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ERIC Number: EJ1124722
Record Type: Journal
Publication Date: 2016-Nov
Pages: 13
Abstractor: As Provided
ISSN: EISSN-2330-8516
High-Performance Psychometrics: The Parallel-E Parallel-M Algorithm for Generalized Latent Variable Models. Research Report. ETS RR-16-34
von Davier, Matthias
ETS Research Report Series, Nov 2016
This report presents results on a parallel implementation of the expectation-maximization (EM) algorithm for multidimensional latent variable models. The developments presented here are based on code that parallelizes both the E step and the M step of the parallel-E parallel-M algorithm. Examples presented in this report include item response theory, diagnostic classification models, multitrait-multimethod (MTMM) models, and discrete mixture distribution models. These types of models are frequently applied to the analysis of multidimensional responses of test takers to a set of items, for example, in the context of proficiency testing. The algorithm presented here is based on a direct implementation of massive parallelism using a paradigm that allows the distribution of work among a number of processor cores. Modern desktop computers as well as many laptops are using processors that contain 2-4 cores and potentially twice the number of virtual cores. Many servers use 2, 4, or more multicore #central processing units (CPUs), which brings the number of cores to 8, 12, 32, or even 64 or more. The algorithm presented here scales the time reduction in the most calculation-intense part of the program almost linearly for some problems, which means that a server with 32 physical cores executes the parallel-E step algorithm up to 24 times faster than a single-core computer or the equivalent nonparallel algorithm. The overall gain (including parts of the program that cannot be executed in parallel) can reach a reduction in time by a factor of 6 or more for a 12-core machine. The basic approach is to utilize the architecture of modern CPUs, which often involves the design of processors with multiple cores that can run programs simultaneously. The use of this type of architecture for algorithms that produce posterior moments has straightforward appeal: The calculations conducted for each respondent or each distinct response pattern can be split up into simultaneous calculations.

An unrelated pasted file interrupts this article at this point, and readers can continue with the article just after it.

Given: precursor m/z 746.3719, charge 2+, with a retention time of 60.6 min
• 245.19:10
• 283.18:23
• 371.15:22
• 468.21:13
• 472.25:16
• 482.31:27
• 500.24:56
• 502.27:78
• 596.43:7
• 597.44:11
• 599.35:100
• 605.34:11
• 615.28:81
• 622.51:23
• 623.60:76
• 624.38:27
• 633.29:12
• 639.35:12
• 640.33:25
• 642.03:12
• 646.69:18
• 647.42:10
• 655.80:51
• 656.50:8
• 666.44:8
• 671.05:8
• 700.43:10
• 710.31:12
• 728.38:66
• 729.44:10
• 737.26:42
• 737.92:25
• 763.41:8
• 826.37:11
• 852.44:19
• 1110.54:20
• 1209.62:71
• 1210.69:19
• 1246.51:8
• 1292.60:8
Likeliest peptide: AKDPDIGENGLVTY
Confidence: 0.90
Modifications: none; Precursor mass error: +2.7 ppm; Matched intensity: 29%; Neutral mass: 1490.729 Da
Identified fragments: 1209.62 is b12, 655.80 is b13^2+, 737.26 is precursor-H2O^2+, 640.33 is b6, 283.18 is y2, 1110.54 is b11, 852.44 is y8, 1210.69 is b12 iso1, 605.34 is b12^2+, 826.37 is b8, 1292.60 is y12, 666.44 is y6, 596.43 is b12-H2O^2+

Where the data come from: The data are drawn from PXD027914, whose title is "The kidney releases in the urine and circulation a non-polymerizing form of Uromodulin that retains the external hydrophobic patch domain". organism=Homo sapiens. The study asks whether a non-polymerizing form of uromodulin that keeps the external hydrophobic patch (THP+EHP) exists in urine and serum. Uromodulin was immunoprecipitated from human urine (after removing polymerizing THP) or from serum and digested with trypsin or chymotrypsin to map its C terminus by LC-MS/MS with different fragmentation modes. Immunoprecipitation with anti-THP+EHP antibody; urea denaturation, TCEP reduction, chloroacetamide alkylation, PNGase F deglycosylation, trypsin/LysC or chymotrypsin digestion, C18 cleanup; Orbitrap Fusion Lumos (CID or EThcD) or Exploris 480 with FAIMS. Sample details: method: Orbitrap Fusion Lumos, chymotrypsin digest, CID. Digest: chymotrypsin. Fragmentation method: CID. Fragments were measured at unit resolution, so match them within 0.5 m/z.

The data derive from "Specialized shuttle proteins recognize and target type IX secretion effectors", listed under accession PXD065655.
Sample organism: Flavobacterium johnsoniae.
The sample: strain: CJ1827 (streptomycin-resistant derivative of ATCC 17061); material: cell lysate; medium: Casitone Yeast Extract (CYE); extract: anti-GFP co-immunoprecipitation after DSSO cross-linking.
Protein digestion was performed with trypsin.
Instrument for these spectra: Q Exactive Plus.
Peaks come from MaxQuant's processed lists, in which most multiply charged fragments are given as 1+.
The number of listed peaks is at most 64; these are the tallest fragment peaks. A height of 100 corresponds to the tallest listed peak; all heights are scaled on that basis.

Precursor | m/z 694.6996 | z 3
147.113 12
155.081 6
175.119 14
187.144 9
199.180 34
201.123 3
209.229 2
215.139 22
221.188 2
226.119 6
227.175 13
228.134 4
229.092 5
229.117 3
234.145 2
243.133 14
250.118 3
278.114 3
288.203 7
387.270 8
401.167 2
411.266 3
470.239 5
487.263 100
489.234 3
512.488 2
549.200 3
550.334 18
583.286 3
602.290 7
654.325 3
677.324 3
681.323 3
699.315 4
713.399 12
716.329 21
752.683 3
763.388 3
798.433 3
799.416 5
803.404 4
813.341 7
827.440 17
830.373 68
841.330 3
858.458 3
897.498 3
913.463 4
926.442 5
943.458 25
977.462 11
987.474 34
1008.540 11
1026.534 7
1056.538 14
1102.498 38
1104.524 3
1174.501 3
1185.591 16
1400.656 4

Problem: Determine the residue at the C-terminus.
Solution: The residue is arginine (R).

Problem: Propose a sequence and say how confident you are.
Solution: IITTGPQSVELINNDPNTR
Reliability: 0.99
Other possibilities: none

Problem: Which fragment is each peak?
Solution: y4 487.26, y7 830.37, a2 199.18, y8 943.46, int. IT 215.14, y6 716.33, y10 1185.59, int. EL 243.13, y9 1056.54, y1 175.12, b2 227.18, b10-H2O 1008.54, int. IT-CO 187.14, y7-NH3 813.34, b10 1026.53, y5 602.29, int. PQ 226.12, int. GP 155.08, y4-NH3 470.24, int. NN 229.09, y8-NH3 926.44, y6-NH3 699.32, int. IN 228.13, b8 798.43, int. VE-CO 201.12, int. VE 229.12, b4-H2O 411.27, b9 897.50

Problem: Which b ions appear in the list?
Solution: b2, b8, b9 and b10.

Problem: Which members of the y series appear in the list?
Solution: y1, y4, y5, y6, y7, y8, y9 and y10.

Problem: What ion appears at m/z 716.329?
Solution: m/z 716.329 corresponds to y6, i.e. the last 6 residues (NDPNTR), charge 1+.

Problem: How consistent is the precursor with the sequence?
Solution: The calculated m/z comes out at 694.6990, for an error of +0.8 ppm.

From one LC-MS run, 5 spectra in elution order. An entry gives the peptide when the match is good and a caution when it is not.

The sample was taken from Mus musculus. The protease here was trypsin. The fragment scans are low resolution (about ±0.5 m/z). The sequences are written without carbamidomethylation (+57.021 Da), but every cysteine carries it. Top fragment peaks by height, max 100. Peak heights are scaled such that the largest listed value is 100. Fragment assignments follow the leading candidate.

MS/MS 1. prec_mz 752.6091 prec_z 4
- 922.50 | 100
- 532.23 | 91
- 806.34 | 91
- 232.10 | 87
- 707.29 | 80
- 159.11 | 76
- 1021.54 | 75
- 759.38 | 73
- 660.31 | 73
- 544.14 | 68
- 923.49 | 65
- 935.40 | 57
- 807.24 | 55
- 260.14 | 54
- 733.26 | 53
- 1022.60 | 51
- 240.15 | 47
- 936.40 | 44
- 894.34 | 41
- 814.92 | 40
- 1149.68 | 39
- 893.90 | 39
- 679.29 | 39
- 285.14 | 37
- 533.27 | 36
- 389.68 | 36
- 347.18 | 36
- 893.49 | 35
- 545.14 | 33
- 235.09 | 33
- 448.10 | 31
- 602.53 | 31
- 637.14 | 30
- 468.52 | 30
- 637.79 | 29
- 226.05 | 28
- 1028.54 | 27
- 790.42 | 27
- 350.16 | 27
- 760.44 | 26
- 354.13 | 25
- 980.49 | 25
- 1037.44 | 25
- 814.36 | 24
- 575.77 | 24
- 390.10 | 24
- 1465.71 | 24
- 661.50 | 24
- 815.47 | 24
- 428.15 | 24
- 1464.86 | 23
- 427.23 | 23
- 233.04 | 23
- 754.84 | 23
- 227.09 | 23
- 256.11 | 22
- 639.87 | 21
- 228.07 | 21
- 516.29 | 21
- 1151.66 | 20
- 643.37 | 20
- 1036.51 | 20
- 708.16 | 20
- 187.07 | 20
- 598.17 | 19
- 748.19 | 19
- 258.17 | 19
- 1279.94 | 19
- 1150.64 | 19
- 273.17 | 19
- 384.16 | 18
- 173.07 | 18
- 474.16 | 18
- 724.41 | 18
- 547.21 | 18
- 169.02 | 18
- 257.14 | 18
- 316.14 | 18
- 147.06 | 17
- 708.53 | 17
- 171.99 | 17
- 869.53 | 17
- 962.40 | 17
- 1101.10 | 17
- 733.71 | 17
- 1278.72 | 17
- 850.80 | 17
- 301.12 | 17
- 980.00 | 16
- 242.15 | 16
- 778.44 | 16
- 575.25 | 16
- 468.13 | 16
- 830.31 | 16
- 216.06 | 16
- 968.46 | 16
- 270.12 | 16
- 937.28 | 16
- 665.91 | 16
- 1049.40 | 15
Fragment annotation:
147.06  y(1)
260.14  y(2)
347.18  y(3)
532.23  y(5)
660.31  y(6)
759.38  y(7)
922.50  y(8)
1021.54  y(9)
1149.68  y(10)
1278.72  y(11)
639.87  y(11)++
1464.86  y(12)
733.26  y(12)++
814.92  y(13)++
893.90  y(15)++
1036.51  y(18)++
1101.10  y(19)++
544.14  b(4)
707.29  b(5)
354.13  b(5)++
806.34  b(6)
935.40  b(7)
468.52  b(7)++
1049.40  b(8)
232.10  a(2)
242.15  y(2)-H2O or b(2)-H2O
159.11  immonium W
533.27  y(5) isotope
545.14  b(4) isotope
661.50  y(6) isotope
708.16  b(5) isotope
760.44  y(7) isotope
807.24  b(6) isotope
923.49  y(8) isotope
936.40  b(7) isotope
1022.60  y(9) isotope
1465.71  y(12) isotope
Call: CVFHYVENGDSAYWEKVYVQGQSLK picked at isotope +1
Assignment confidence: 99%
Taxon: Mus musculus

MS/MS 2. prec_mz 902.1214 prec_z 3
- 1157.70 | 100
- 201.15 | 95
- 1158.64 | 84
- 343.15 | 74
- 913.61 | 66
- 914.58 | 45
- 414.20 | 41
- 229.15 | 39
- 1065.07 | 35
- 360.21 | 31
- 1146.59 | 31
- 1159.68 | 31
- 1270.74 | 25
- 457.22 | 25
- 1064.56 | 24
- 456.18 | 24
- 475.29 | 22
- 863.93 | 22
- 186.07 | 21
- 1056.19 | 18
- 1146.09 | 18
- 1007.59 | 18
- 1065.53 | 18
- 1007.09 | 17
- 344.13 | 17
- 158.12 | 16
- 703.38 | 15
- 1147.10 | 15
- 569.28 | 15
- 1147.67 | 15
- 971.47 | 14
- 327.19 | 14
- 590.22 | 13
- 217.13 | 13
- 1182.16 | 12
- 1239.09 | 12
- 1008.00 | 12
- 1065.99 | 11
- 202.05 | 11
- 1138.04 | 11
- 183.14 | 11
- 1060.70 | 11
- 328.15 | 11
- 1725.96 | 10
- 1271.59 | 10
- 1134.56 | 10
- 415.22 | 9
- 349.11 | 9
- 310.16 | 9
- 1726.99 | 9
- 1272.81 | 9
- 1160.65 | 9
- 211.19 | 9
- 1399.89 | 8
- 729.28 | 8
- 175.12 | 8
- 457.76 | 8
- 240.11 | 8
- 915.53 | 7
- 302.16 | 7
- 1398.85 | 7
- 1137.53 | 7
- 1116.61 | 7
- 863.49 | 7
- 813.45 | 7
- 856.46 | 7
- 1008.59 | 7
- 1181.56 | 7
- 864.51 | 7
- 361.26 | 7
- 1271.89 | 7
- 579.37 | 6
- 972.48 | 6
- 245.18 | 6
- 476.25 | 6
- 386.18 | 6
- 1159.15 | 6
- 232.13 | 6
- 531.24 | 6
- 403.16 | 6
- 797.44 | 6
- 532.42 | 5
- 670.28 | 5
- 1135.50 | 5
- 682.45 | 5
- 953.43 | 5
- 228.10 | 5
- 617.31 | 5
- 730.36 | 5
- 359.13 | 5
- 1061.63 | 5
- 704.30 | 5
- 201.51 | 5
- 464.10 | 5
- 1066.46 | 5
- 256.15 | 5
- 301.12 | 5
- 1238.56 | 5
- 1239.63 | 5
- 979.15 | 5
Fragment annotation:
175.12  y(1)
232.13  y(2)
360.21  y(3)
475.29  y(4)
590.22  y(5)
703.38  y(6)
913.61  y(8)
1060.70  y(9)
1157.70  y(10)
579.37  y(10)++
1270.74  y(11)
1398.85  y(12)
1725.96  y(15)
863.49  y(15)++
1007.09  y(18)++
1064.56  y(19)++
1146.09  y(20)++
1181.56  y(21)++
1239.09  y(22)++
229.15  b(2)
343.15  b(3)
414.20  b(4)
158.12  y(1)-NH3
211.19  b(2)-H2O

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Publication Type: Journal Articles; Reports - Research
Education Level: N/A
Audience: N/A
Language: English
Sponsor: N/A
Authoring Institution: N/A
Grant or Contract Numbers: N/A